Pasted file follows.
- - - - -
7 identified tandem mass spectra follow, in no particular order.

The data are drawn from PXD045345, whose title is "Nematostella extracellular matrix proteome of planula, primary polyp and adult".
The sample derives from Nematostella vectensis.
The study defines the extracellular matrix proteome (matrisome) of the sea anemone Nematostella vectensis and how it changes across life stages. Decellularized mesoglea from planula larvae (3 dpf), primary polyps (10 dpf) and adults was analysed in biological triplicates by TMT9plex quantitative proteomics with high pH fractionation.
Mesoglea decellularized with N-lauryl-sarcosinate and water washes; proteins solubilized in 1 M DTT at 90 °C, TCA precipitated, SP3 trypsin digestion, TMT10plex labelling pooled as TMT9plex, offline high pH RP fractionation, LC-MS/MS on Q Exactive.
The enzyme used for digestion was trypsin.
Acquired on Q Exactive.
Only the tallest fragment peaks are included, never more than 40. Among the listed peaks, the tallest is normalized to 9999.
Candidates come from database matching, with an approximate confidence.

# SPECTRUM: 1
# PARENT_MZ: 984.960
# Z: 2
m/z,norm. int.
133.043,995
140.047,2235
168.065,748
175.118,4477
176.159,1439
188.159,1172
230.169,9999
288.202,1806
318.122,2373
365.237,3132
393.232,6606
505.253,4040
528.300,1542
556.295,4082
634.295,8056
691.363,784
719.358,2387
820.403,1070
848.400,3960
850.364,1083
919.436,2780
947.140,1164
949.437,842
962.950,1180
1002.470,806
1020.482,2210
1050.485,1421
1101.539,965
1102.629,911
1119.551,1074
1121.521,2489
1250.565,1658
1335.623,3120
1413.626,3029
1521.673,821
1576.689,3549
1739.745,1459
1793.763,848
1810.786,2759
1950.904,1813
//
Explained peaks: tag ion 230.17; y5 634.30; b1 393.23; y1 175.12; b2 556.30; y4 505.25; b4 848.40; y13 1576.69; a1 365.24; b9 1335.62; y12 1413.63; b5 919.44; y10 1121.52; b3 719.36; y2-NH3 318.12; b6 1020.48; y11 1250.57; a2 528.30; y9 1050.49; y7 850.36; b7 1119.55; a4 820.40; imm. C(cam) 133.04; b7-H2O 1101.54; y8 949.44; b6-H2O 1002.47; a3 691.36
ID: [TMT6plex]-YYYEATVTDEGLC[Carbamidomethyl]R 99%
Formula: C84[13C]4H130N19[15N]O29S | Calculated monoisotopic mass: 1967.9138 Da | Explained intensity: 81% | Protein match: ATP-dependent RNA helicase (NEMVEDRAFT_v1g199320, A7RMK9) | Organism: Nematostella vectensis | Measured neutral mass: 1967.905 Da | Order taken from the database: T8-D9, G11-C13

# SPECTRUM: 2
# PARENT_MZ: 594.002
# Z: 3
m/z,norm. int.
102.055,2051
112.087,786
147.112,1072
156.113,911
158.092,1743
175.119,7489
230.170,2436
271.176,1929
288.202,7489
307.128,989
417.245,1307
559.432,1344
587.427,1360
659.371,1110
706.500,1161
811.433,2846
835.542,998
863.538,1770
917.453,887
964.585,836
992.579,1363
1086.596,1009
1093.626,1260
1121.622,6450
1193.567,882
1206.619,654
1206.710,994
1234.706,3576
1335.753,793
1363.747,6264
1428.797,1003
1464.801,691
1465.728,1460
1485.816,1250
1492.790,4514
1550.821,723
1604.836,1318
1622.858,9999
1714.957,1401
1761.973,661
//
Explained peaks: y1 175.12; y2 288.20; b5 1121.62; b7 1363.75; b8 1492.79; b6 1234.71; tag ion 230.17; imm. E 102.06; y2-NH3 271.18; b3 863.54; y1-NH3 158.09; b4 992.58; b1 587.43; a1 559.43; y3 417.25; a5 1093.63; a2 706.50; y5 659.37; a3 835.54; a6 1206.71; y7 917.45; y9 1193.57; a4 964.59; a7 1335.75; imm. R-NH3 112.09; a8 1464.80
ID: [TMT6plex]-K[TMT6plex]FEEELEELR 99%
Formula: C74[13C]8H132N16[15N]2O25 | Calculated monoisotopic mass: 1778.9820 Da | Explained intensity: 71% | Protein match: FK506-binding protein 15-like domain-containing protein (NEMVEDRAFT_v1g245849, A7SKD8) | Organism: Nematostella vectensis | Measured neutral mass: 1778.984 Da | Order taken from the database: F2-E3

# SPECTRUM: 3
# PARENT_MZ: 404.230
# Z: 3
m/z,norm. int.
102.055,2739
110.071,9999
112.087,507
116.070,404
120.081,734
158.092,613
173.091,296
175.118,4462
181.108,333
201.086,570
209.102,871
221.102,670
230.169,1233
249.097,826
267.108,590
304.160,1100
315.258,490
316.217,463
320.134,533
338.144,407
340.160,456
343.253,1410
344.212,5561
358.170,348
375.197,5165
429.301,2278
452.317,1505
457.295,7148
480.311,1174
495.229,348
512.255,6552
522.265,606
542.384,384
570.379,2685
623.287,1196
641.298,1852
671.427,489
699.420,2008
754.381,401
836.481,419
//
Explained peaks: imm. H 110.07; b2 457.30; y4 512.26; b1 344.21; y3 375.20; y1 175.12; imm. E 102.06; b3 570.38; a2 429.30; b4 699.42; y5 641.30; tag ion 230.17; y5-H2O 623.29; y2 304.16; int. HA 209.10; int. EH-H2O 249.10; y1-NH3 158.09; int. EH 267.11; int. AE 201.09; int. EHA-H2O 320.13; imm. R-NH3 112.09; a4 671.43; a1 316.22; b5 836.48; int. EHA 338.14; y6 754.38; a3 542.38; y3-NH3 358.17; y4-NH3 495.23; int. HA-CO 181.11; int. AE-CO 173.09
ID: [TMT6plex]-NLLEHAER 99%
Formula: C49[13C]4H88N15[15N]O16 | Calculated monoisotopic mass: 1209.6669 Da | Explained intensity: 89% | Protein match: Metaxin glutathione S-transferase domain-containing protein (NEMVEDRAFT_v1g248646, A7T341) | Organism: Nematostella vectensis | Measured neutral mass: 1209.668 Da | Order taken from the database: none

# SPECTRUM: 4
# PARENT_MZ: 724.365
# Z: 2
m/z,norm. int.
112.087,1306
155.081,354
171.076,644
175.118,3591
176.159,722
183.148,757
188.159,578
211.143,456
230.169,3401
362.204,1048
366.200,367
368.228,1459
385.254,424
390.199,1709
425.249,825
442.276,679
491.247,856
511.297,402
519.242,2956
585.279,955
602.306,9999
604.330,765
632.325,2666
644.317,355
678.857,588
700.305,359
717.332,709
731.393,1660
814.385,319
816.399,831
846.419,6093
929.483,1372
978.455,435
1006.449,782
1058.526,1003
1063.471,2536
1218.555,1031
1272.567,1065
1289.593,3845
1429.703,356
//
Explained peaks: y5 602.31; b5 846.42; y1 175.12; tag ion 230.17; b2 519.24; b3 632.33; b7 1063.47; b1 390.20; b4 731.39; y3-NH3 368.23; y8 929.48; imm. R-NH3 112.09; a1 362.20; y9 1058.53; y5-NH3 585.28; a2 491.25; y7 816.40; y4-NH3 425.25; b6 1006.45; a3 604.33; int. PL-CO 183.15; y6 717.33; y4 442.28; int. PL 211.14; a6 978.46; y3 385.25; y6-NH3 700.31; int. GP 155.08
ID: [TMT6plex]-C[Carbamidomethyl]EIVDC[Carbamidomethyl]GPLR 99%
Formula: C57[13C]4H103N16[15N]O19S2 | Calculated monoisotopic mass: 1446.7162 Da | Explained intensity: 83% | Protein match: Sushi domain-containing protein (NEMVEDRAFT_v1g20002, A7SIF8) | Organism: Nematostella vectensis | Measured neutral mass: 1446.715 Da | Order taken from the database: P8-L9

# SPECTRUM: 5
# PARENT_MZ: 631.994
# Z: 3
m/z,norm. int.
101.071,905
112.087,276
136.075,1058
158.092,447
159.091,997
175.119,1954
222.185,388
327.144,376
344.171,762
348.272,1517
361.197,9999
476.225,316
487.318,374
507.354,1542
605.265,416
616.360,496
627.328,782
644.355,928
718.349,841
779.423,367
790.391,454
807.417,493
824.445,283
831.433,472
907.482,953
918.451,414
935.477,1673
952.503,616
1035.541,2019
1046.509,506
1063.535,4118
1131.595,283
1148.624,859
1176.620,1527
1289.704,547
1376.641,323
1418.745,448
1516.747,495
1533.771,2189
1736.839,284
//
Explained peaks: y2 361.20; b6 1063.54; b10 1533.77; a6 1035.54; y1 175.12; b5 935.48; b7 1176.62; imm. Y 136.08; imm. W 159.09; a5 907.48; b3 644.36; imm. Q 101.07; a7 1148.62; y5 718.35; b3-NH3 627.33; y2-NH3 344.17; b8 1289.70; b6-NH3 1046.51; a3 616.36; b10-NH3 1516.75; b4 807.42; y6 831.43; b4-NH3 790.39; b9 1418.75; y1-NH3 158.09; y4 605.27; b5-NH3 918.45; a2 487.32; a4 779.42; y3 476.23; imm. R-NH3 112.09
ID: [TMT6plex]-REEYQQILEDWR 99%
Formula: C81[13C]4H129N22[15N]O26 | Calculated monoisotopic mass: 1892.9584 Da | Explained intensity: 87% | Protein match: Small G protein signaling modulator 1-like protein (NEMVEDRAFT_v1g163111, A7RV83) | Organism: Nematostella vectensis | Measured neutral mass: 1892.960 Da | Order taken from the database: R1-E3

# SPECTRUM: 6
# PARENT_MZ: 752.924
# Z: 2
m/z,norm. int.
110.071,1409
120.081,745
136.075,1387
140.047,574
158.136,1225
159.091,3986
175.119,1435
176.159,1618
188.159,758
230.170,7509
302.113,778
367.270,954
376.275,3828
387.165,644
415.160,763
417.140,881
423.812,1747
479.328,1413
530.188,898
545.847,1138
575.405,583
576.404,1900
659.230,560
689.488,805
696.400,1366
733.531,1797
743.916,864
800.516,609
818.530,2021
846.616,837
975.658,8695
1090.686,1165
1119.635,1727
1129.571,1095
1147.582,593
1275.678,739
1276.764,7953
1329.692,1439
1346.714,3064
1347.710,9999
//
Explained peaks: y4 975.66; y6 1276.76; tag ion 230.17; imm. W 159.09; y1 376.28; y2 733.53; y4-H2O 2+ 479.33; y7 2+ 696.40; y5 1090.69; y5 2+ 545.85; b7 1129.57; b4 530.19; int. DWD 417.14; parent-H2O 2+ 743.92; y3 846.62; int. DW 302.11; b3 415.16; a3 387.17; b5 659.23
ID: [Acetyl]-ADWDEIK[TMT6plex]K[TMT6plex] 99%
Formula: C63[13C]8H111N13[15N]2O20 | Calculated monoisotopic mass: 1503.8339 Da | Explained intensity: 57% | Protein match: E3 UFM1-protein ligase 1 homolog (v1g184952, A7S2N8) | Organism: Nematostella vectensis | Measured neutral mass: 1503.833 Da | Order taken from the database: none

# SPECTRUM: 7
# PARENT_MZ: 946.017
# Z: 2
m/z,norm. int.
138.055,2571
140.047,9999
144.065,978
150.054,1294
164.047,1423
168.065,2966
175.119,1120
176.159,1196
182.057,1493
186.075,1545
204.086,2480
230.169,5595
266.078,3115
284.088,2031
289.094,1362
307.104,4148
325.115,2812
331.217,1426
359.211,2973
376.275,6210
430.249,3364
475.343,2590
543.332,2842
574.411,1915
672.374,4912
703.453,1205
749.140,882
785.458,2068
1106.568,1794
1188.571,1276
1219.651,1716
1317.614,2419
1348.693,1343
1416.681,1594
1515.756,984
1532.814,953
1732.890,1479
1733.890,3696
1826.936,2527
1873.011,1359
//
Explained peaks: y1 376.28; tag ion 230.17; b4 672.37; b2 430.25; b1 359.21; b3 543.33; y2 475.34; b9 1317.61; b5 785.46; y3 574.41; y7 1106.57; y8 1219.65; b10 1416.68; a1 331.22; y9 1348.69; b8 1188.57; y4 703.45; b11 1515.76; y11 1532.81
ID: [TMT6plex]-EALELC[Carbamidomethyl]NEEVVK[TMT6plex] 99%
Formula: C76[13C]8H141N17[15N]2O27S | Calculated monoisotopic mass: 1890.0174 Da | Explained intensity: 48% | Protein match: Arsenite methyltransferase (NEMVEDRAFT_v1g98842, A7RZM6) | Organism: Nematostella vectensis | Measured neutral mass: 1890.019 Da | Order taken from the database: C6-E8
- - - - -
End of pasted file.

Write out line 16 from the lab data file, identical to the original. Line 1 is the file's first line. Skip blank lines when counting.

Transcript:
168.065,748